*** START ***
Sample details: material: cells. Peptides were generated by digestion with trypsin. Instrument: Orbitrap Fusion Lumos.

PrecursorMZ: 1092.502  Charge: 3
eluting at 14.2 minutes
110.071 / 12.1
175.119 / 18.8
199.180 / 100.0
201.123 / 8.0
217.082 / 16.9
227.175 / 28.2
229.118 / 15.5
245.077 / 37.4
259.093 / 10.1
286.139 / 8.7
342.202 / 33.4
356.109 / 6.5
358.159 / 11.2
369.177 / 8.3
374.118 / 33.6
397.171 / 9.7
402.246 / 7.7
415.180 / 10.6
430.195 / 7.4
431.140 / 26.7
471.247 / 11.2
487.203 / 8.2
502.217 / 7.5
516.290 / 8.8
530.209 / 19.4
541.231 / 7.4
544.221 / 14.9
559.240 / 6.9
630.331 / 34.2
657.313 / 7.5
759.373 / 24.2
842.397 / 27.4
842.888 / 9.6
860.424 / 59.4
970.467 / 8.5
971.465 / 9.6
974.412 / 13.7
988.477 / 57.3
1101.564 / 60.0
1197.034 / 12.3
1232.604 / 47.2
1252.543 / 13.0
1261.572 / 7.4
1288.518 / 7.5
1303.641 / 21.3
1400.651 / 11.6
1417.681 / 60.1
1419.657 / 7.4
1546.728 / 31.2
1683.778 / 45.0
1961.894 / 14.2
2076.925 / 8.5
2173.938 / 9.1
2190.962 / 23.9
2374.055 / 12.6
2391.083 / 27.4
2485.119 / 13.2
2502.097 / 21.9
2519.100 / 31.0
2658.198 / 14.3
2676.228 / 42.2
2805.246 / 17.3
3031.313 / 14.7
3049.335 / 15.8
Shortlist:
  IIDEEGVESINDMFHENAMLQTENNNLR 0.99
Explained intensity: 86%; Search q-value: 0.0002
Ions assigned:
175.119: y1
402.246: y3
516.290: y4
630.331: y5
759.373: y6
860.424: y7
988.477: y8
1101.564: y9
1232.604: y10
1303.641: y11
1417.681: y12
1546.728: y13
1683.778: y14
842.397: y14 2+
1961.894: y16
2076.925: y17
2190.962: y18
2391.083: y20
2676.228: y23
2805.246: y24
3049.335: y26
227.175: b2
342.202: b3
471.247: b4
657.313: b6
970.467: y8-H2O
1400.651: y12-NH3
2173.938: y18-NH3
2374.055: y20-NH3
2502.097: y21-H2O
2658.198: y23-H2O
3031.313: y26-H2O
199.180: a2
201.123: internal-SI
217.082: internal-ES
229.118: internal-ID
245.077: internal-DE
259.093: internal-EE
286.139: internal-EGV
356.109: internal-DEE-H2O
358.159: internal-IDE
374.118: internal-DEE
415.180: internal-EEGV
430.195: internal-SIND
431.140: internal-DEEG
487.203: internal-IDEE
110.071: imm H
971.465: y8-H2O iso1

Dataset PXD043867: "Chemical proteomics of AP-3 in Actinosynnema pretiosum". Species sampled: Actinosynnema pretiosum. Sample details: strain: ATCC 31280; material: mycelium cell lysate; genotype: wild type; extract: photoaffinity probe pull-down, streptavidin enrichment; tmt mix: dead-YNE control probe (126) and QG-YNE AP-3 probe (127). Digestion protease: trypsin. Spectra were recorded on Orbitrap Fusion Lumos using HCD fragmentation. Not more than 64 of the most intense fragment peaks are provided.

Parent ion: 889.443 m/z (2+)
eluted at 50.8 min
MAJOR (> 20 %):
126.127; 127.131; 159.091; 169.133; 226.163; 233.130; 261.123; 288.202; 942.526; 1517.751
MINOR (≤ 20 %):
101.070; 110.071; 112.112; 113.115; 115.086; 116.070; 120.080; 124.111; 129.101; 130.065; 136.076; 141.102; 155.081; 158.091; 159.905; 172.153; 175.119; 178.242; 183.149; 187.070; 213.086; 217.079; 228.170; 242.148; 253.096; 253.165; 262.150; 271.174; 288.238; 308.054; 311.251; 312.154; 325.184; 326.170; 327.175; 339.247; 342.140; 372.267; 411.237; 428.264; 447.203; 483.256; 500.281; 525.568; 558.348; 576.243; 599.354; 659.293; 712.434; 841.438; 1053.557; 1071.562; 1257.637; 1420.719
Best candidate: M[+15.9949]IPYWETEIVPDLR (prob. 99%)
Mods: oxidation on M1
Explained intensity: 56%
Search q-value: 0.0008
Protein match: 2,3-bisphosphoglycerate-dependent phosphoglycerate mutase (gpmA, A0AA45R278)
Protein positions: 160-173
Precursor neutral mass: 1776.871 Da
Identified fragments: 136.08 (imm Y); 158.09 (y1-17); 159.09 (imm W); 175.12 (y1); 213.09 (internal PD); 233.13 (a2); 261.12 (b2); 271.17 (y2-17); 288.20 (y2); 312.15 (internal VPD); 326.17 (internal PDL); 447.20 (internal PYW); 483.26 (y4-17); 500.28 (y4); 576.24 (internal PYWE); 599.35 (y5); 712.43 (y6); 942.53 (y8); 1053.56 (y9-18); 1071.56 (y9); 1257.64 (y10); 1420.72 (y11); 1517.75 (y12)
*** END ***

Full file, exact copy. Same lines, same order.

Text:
Sample details: material: cells. Peptides were generated by digestion with trypsin. Instrument: Orbitrap Fusion Lumos.

PrecursorMZ: 1092.502  Charge: 3
eluting at 14.2 minutes
110.071 / 12.1
175.119 / 18.8
199.180 / 100.0
201.123 / 8.0
217.082 / 16.9
227.175 / 28.2
229.118 / 15.5
245.077 / 37.4
259.093 / 10.1
286.139 / 8.7
342.202 / 33.4
356.109 / 6.5
358.159 / 11.2
369.177 / 8.3
374.118 / 33.6
397.171 / 9.7
402.246 / 7.7
415.180 / 10.6
430.195 / 7.4
431.140 / 26.7
471.247 / 11.2
487.203 / 8.2
502.217 / 7.5
516.290 / 8.8
530.209 / 19.4
541.231 / 7.4
544.221 / 14.9
559.240 / 6.9
630.331 / 34.2
657.313 / 7.5
759.373 / 24.2
842.397 / 27.4
842.888 / 9.6
860.424 / 59.4
970.467 / 8.5
971.465 / 9.6
974.412 / 13.7
988.477 / 57.3
1101.564 / 60.0
1197.034 / 12.3
1232.604 / 47.2
1252.543 / 13.0
1261.572 / 7.4
1288.518 / 7.5
1303.641 / 21.3
1400.651 / 11.6
1417.681 / 60.1
1419.657 / 7.4
1546.728 / 31.2
1683.778 / 45.0
1961.894 / 14.2
2076.925 / 8.5
2173.938 / 9.1
2190.962 / 23.9
2374.055 / 12.6
2391.083 / 27.4
2485.119 / 13.2
2502.097 / 21.9
2519.100 / 31.0
2658.198 / 14.3
2676.228 / 42.2
2805.246 / 17.3
3031.313 / 14.7
3049.335 / 15.8
Shortlist:
  IIDEEGVESINDMFHENAMLQTENNNLR 0.99
Explained intensity: 86%; Search q-value: 0.0002
Ions assigned:
175.119: y1
402.246: y3
516.290: y4
630.331: y5
759.373: y6
860.424: y7
988.477: y8
1101.564: y9
1232.604: y10
1303.641: y11
1417.681: y12
1546.728: y13
1683.778: y14
842.397: y14 2+
1961.894: y16
2076.925: y17
2190.962: y18
2391.083: y20
2676.228: y23
2805.246: y24
3049.335: y26
227.175: b2
342.202: b3
471.247: b4
657.313: b6
970.467: y8-H2O
1400.651: y12-NH3
2173.938: y18-NH3
2374.055: y20-NH3
2502.097: y21-H2O
2658.198: y23-H2O
3031.313: y26-H2O
199.180: a2
201.123: internal-SI
217.082: internal-ES
229.118: internal-ID
245.077: internal-DE
259.093: internal-EE
286.139: internal-EGV
356.109: internal-DEE-H2O
358.159: internal-IDE
374.118: internal-DEE
415.180: internal-EEGV
430.195: internal-SIND
431.140: internal-DEEG
487.203: internal-IDEE
110.071: imm H
971.465: y8-H2O iso1

Dataset PXD043867: "Chemical proteomics of AP-3 in Actinosynnema pretiosum". Species sampled: Actinosynnema pretiosum. Sample details: strain: ATCC 31280; material: mycelium cell lysate; genotype: wild type; extract: photoaffinity probe pull-down, streptavidin enrichment; tmt mix: dead-YNE control probe (126) and QG-YNE AP-3 probe (127). Digestion protease: trypsin. Spectra were recorded on Orbitrap Fusion Lumos using HCD fragmentation. Not more than 64 of the most intense fragment peaks are provided.

Parent ion: 889.443 m/z (2+)
eluted at 50.8 min
MAJOR (> 20 %):
126.127; 127.131; 159.091; 169.133; 226.163; 233.130; 261.123; 288.202; 942.526; 1517.751
MINOR (≤ 20 %):
101.070; 110.071; 112.112; 113.115; 115.086; 116.070; 120.080; 124.111; 129.101; 130.065; 136.076; 141.102; 155.081; 158.091; 159.905; 172.153; 175.119; 178.242; 183.149; 187.070; 213.086; 217.079; 228.170; 242.148; 253.096; 253.165; 262.150; 271.174; 288.238; 308.054; 311.251; 312.154; 325.184; 326.170; 327.175; 339.247; 342.140; 372.267; 411.237; 428.264; 447.203; 483.256; 500.281; 525.568; 558.348; 576.243; 599.354; 659.293; 712.434; 841.438; 1053.557; 1071.562; 1257.637; 1420.719
Best candidate: M[+15.9949]IPYWETEIVPDLR (prob. 99%)
Mods: oxidation on M1
Explained intensity: 56%
Search q-value: 0.0008
Protein match: 2,3-bisphosphoglycerate-dependent phosphoglycerate mutase (gpmA, A0AA45R278)
Protein positions: 160-173
Precursor neutral mass: 1776.871 Da
Identified fragments: 136.08 (imm Y); 158.09 (y1-17); 159.09 (imm W); 175.12 (y1); 213.09 (internal PD); 233.13 (a2); 261.12 (b2); 271.17 (y2-17); 288.20 (y2); 312.15 (internal VPD); 326.17 (internal PDL); 447.20 (internal PYW); 483.26 (y4-17); 500.28 (y4); 576.24 (internal PYWE); 599.35 (y5); 712.43 (y6); 942.53 (y8); 1053.56 (y9-18); 1071.56 (y9); 1257.64 (y10); 1420.72 (y11); 1517.75 (y12)